Home » Currency 101 » Risk-on risk-off: what is it and how does this impact the pound?

Escalating tensions on the Ukrainian border have been driving the currency markets for weeks, with the euro, in particular, reacting to news and events. But why is this?

When reading about the currency markets, you may have heard the phrase ‘risk-on risk-off’. We explain what this is and why it impacts currency movements.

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What does ‘risk-on risk-off’ mean?

Exchange rates are determined by investors trading sums of currency. ‘Risk-on risk-off’ refers to investor’s appetite for ‘risk’, which is dependent on global economic activity. It is sometimes also referred to as ‘risk sentiment’ or investor sentiment.

If the risk is perceived to be low, this is described as ‘risk-on’. A ‘risk-on’ environment is likely to occur during times of market stability or recovery. This allows investors to opt for ‘riskier’ assets, such as currencies like the Australian or Canadian dollar.

If the risk is perceived to be high, this is described as ‘risk-off’. A ‘risk-off’ environment is likely to occur during times of instability. A volatile or uncertain environment, which could be caused by events such as escalating tensions in Ukraine, will prompt investors to err on the side of caution and opt for safer assets. These assets could be ‘safe-haven’ currencies such as the US dollar or Japanese yen.

How is the pound impacted by ‘risk-on risk-off’?

The pound can be impacted ‘risk-on risk-off’ market conditions. Typically, sterling would weaken in a ‘risk off’ environment and strengthen during ‘risk on’.

For example, the recent conflict in Ukraine has prompted investors to opt for safer assets, so the market conditions would be described as ‘risk-off’. This has caused the pound to weaken against the US dollar. The US dollar is a ‘safe-haven’ currency, so typically strengthens in a ‘risk off’ environment.

However, sterling also tends to toe the line when it comes to risk sentiment. In a ‘risk-off’ environment it tends to weaken against ‘safe-haven’ currencies. However, it can also strengthen against ‘riskier’ assets, such as emerging market currencies and the Australian, New Zealand and Canadian dollars.

How is the euro impacted by ‘risk-on risk-off’?

The euro tends to be somewhat unpredictable when it comes to risk sentiment. For years, the euro behaved like the pound – it would typically strengthen in times of market stability or optimism (‘risk-on’) and weaken during times of market distress (‘risk-off’).

However, in recent years it has started to behave more like a ‘safe-haven’ currency, strengthening in times of market volatility. The GBP/EUR pairing, therefore, tends to decline in ‘risk-off’ conditions.

This is not always the case, though. As the crisis in Ukraine has escalated, the euro has weakened against the pound, despite the pound typically being more sensitive to market mood. This is because the crisis has a direct effect on the European economy. Europe is reliant on Russian gas and any sanctions on Russia from the West could impact the supply of this.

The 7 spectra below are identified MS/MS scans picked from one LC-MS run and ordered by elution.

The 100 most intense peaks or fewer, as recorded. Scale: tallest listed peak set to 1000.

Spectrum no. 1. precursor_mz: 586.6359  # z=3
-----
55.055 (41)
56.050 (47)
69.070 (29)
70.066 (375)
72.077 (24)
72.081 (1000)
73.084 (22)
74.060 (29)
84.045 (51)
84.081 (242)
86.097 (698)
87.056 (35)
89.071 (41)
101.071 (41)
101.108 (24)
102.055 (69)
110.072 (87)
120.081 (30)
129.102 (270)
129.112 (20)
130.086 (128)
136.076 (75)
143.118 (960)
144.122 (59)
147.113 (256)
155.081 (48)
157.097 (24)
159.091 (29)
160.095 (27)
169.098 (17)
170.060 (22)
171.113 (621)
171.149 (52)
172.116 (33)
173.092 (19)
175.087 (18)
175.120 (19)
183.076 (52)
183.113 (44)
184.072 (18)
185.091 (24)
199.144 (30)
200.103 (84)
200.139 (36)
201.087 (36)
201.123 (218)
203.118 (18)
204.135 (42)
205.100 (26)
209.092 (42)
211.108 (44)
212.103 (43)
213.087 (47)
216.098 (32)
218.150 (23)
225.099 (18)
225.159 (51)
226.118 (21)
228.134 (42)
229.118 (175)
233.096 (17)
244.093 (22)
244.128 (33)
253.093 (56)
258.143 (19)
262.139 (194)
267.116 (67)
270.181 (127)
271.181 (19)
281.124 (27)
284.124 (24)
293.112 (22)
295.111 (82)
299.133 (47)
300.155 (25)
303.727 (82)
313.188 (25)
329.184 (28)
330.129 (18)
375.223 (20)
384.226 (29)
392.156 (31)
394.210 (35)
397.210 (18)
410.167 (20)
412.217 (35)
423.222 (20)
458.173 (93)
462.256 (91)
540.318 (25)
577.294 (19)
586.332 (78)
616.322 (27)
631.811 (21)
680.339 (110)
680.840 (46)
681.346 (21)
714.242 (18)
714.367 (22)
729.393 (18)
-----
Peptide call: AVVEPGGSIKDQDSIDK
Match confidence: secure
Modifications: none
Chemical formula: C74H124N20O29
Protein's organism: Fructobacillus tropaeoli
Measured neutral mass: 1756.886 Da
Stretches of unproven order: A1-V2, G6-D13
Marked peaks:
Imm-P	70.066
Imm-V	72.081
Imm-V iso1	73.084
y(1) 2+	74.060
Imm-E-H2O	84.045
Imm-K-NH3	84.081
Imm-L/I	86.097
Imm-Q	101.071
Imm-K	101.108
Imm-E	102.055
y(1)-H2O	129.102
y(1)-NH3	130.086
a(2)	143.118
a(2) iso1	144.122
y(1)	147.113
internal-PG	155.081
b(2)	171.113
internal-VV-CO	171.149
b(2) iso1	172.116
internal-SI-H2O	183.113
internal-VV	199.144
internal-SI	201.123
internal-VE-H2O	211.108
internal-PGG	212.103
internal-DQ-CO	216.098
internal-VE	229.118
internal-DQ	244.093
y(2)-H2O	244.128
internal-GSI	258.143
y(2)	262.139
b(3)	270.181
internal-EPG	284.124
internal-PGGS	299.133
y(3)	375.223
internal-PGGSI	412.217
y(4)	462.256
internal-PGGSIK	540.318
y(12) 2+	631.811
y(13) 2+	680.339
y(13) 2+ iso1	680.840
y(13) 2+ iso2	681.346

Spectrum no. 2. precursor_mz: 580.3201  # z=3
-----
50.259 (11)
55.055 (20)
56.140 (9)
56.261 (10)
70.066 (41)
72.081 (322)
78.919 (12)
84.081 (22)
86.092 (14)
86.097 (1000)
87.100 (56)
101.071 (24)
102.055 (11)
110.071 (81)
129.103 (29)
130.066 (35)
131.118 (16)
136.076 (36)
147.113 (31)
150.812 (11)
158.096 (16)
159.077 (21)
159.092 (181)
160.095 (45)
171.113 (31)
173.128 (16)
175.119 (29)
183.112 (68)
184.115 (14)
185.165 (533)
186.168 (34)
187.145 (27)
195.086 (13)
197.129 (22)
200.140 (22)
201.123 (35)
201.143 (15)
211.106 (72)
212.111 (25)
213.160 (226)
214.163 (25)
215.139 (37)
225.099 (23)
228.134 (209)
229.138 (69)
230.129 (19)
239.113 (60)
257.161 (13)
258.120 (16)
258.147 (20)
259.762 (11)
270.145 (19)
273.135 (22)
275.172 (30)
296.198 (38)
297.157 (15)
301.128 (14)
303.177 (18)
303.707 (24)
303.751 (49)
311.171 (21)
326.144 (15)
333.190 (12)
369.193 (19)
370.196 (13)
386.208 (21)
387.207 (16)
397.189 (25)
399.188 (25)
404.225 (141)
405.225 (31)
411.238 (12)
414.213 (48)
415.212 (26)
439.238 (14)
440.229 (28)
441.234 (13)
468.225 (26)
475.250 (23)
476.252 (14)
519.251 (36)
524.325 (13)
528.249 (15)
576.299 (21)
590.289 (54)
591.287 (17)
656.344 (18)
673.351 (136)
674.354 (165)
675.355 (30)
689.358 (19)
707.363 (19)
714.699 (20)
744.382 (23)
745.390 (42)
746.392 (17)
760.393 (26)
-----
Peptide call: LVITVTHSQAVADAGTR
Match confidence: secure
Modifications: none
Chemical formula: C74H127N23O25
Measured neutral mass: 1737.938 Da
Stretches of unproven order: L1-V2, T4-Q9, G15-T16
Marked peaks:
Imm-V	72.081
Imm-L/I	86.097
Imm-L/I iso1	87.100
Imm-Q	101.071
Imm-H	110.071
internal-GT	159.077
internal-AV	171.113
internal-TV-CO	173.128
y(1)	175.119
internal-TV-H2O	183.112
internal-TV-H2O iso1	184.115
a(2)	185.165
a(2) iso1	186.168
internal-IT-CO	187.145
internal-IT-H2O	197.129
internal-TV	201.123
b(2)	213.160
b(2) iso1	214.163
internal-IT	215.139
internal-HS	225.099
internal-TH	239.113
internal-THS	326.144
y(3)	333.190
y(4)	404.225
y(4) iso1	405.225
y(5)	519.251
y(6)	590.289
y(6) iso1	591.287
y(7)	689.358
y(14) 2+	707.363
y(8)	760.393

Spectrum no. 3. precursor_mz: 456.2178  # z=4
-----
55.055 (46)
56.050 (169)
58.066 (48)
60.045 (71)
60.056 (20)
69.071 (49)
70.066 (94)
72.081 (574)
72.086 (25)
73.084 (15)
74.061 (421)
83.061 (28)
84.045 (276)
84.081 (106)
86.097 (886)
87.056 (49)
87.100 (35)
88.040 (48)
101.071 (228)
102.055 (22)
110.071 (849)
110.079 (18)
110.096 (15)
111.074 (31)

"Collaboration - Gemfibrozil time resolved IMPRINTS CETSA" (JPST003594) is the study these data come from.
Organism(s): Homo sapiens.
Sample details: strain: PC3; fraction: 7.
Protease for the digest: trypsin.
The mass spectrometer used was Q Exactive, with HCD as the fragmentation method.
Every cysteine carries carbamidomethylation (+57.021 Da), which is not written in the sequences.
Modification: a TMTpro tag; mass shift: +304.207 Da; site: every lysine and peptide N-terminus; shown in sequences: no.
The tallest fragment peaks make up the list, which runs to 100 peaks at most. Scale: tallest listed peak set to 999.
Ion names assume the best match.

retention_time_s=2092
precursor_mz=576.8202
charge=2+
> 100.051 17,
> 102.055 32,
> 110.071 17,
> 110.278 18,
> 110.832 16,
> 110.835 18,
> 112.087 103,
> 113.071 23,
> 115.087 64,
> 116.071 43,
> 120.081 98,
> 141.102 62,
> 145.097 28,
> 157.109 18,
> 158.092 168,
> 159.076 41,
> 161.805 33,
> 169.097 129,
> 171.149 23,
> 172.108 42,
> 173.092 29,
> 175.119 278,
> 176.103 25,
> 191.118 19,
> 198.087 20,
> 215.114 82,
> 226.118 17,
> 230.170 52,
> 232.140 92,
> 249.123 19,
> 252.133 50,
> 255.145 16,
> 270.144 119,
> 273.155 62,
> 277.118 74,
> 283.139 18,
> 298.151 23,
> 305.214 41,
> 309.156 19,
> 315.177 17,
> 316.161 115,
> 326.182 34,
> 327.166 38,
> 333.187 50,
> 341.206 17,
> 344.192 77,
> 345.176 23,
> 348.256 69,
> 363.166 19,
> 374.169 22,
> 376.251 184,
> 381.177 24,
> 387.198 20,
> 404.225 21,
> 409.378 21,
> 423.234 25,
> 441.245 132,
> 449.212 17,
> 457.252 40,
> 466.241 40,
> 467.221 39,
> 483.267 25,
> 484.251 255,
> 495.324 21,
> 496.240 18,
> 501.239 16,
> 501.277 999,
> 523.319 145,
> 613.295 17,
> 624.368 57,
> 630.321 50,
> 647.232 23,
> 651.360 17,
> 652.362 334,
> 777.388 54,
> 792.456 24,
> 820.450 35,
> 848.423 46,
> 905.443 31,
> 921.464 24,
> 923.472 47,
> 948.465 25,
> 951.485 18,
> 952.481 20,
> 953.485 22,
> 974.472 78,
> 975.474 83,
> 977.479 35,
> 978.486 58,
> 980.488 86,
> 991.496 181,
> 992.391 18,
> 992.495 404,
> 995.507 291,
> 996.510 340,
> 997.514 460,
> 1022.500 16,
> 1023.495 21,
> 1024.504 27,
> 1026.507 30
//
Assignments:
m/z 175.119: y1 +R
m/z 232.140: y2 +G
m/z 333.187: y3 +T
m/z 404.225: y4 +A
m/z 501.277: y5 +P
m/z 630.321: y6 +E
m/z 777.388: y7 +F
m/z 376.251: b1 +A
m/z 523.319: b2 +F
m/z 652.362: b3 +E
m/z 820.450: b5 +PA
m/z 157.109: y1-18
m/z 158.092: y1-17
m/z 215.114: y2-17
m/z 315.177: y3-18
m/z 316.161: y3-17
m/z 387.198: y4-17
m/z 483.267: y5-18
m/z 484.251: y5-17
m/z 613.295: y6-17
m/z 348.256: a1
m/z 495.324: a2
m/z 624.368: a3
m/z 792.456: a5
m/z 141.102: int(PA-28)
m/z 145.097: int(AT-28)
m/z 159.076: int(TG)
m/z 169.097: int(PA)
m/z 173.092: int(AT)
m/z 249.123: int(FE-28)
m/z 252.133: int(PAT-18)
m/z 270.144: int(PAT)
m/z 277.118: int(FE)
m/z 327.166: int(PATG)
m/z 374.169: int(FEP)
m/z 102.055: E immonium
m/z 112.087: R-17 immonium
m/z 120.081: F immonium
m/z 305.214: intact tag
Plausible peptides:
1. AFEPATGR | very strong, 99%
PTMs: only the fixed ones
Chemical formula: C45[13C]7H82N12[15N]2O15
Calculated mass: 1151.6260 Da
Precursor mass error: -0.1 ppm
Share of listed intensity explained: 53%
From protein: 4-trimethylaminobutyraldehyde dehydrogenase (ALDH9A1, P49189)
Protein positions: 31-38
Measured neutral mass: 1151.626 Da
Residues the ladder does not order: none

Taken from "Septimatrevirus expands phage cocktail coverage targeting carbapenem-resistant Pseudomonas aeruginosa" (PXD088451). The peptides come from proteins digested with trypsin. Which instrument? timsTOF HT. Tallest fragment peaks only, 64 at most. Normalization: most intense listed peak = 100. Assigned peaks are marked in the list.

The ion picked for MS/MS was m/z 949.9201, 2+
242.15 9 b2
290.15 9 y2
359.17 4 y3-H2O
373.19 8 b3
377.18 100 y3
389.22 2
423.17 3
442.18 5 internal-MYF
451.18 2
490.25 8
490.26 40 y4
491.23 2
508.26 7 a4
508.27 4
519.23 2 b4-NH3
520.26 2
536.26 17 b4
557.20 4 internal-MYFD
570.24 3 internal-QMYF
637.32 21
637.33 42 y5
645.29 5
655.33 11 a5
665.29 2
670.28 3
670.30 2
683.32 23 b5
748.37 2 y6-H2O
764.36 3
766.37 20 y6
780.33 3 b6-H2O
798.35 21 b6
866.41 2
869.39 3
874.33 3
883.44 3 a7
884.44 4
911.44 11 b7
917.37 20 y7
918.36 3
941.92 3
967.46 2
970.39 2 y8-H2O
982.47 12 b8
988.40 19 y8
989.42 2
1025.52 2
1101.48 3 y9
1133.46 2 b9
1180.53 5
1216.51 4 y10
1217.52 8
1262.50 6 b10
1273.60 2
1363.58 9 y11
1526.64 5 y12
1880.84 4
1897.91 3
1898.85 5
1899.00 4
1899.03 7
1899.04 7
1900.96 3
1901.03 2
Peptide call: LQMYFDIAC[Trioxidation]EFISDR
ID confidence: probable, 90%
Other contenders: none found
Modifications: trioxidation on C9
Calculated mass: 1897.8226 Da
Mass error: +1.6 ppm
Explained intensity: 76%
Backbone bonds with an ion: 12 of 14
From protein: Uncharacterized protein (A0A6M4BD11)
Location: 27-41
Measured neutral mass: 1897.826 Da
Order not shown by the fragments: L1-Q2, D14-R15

euro pound

As the crisis in Ukraine has escalated, the euro has weakened against the pound.

Why are certain currencies ‘safe’ whilst others are ‘risky’?

A ‘safe-haven’ currency is usually considered as such because of the economy behind it. For example, the Swiss Franc is a safe-haven currency due to factors such as the stable Swiss government, safe banking industry and low unemployment. The US dollar is the world’s reserve currency so is often the ‘default’ safe-haven choice during times of uncertainty.

The Singapore dollar’s safe-haven status has grown in recent years, benefitting from being the only southeast Asian economy considered to be developed rather than emerging.

In contrast to this, the Australian dollar is a risk-sensitive currency, as it is strongly tied to commodities. This is because Australia’s economy is heavily reliant on the export of agricultural and mining products. These commodities are volatile and demand from Asia tends to impact the Aussie dollar.

The Norwegian krone is also incredibly risk sensitive and tends to weaken in a ‘risk-off’ environment. In 2020, the pandemic and falling oil prices caused it to fall to its lowest since 1971.

Similarly, emerging market currencies, such as the Russian ruble and Brazilian real tend to be ‘riskier’ due to the Russian and Brazilian economies’ heavy reliance on commodities and bouts of political instability.

How can you protect your property purchase from currency movements?

Although the pound strong against the euro at the moment, it’s impossible to predict how it will fare in the coming days and weeks. Risk sentiment is strongly tied to news surrounding the Ukraine conflict at the moment. The uncertain nature of this could spell volatility for sterling, potentially having an impact on the price of your overseas property.

We can put measures in place, such as a forward contract, to ensure that your property buying budget is protected from this potential volatility. Contact our team on +44 (0)20 7898 0541 or fill in this short form.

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